The Search for Life Is Picking Up Speed!

July 22, 2014 4:17 PM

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The Search for Life Is Picking Up Speed!

Recently, the search for extraterrestrial life has started to gain significant momentum. NASA has just announced, for instance, that it is setting aside $25 million to develop the scientific instruments needed for a mission to Europa (Figure 1). This is the ice-covered moon of Jupiter that could harbor life in the ocean underneath its icy exterior. Finding any form of life on a solar system body other than Earth -- be it Mars, or one of the satellites Europa, Enceladus, or Titan -- would indeed be very exciting. The true revolution, however, will ensue once we find extrasolar life -- life on a planet orbiting another star. The main reason that makes extrasolar life the much bigger prize is very simple. If extraterrestrial life is found within the solar system, unless it is absolutely clear that it has arisen independent of our lineage, there will always be the possibility that life on Earth and this newly found life had the same origin. The discovery of life in a planetary system around another star, on the other hand, will immediately imply that life is not exceedingly rare, with all the extraordinary biological and cultural implications.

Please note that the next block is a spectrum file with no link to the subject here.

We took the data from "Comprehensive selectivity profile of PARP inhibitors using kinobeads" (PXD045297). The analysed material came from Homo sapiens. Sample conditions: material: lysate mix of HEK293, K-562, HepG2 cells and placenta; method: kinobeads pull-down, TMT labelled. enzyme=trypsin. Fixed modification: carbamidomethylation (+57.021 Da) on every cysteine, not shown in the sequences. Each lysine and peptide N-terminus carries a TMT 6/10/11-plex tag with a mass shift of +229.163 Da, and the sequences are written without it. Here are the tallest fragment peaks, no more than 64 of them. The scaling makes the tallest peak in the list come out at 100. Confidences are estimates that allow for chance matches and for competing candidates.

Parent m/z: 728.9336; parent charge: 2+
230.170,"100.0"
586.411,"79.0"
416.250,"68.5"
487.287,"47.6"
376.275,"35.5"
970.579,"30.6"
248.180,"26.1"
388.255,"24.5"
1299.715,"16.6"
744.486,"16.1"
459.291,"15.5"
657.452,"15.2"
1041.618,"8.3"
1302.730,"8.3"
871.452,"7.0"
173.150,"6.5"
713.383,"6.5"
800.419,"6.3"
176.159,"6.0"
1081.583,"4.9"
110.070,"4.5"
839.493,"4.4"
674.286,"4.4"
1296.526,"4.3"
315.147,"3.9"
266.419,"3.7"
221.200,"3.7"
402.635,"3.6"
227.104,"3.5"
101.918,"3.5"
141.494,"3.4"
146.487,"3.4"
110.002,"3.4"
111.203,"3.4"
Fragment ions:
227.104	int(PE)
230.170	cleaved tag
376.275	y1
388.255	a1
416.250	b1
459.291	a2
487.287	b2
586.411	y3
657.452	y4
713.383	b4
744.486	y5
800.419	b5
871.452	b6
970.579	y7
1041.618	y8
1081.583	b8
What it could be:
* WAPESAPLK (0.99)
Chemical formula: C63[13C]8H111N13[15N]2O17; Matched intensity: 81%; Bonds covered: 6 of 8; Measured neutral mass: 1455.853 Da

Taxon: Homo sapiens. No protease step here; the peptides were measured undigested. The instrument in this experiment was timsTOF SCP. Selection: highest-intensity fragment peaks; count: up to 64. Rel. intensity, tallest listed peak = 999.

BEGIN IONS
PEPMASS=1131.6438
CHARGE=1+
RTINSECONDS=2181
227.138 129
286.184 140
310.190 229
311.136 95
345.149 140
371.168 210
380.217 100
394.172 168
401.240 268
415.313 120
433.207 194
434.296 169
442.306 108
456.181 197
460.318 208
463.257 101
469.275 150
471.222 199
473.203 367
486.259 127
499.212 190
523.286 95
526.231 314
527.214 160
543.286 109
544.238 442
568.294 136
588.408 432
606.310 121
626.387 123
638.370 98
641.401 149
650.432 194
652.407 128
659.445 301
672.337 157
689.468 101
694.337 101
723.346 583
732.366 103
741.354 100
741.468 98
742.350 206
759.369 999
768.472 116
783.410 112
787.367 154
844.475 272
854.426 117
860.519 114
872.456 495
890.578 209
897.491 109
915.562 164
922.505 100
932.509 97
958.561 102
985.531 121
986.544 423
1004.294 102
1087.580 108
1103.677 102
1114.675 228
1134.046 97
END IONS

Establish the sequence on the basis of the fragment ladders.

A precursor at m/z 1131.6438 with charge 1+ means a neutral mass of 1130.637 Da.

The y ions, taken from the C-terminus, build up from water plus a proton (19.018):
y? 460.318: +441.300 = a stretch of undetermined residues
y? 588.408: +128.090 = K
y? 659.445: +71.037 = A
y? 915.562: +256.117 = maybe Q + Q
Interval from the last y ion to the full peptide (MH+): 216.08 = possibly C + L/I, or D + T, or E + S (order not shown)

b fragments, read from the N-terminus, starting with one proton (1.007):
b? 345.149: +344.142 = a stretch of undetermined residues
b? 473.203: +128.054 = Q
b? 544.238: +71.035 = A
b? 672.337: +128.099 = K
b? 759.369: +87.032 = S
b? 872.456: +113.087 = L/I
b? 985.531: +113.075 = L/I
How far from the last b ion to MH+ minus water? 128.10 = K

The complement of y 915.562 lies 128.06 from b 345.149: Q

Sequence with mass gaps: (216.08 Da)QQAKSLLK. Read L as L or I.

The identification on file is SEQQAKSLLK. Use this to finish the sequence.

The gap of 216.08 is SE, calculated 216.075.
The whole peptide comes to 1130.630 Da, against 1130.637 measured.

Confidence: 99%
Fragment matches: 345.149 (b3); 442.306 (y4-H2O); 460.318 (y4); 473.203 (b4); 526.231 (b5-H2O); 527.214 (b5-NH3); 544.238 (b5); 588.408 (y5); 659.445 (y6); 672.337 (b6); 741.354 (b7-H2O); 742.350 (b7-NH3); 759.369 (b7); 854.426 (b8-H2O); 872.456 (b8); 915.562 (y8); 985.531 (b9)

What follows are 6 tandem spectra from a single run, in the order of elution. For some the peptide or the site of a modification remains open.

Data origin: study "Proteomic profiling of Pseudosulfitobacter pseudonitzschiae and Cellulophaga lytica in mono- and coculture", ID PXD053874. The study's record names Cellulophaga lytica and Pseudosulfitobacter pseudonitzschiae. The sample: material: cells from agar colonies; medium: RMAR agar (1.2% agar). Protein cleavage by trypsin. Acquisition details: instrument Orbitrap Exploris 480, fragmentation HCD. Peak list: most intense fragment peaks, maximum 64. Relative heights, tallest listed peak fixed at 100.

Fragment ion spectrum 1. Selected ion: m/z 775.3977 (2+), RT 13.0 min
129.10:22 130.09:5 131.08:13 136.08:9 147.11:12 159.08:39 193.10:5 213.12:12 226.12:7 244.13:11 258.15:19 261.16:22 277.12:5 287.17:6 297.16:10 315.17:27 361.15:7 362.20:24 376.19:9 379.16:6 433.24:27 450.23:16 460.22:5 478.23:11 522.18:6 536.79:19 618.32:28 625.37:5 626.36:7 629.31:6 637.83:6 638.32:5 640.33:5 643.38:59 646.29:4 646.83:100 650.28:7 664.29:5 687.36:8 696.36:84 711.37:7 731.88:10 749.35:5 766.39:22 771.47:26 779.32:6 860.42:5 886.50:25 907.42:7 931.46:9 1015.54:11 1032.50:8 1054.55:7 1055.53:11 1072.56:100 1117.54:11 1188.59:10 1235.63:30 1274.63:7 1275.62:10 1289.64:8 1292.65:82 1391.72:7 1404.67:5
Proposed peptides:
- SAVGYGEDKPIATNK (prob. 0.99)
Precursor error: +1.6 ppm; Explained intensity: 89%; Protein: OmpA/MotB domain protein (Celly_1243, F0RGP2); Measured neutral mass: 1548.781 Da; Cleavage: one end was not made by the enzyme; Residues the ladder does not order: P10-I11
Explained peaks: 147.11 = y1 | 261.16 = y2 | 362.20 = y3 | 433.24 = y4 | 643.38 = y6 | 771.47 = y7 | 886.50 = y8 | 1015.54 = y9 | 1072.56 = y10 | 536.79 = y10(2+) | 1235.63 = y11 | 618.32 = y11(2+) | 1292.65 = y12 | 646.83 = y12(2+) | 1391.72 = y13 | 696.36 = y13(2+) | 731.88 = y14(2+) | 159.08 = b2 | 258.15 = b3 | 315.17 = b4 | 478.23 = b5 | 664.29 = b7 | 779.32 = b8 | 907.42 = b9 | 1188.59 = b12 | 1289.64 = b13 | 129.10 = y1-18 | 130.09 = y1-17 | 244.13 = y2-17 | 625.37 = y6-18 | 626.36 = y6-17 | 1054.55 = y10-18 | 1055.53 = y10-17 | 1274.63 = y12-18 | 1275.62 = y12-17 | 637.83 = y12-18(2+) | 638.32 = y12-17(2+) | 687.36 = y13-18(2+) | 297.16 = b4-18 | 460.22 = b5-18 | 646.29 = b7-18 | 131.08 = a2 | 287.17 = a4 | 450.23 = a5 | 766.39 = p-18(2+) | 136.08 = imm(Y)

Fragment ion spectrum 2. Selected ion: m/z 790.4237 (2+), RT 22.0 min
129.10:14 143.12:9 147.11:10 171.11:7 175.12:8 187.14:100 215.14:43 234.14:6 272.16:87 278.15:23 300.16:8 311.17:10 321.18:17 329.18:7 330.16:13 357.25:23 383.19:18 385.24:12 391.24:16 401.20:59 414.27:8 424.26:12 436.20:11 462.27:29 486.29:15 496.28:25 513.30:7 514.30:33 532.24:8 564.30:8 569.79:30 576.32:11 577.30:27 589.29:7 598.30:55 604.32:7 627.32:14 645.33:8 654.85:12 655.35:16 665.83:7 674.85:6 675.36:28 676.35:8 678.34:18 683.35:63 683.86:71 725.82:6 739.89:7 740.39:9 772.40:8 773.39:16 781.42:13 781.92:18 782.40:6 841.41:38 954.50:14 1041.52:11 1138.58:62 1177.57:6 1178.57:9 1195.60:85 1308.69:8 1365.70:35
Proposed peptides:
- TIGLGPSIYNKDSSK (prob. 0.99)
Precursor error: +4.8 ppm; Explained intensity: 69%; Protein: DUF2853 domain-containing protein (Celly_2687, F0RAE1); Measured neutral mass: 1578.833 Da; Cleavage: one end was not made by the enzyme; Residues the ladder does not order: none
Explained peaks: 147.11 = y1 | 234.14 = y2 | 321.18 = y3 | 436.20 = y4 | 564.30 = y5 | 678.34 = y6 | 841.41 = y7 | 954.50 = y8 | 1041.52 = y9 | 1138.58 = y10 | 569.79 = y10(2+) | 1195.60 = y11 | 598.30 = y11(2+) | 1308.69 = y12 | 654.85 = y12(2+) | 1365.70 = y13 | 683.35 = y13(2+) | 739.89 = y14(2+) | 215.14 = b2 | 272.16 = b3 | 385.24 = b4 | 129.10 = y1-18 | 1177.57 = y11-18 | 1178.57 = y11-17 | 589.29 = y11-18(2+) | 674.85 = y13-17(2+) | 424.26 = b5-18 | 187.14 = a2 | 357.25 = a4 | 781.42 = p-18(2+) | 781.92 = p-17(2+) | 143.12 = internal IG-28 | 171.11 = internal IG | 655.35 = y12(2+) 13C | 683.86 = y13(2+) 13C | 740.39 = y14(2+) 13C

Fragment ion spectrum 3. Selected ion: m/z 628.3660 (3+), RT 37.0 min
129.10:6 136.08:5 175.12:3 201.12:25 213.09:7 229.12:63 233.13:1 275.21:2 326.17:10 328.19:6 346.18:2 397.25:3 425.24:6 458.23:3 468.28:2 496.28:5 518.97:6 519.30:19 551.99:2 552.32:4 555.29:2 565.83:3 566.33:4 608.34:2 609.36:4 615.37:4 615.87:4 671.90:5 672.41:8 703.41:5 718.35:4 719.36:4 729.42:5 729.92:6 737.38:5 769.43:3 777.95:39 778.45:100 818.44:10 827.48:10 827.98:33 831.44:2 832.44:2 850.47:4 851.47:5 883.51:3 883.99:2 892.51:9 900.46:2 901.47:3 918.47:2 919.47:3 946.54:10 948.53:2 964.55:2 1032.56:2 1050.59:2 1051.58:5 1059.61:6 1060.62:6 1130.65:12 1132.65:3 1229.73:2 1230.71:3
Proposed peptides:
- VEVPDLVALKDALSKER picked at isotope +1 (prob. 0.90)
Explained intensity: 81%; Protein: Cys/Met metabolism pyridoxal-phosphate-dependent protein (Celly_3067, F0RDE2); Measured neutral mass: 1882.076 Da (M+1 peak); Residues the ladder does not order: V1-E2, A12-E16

Several factors have combined to advance the search for life to the level of a high-priority quest. First, the statistics of the discoveries by the Kepler space observatory have made it clear that there are billions of planets in our Galaxy that orbit their host stars in the so-called "habitable zon...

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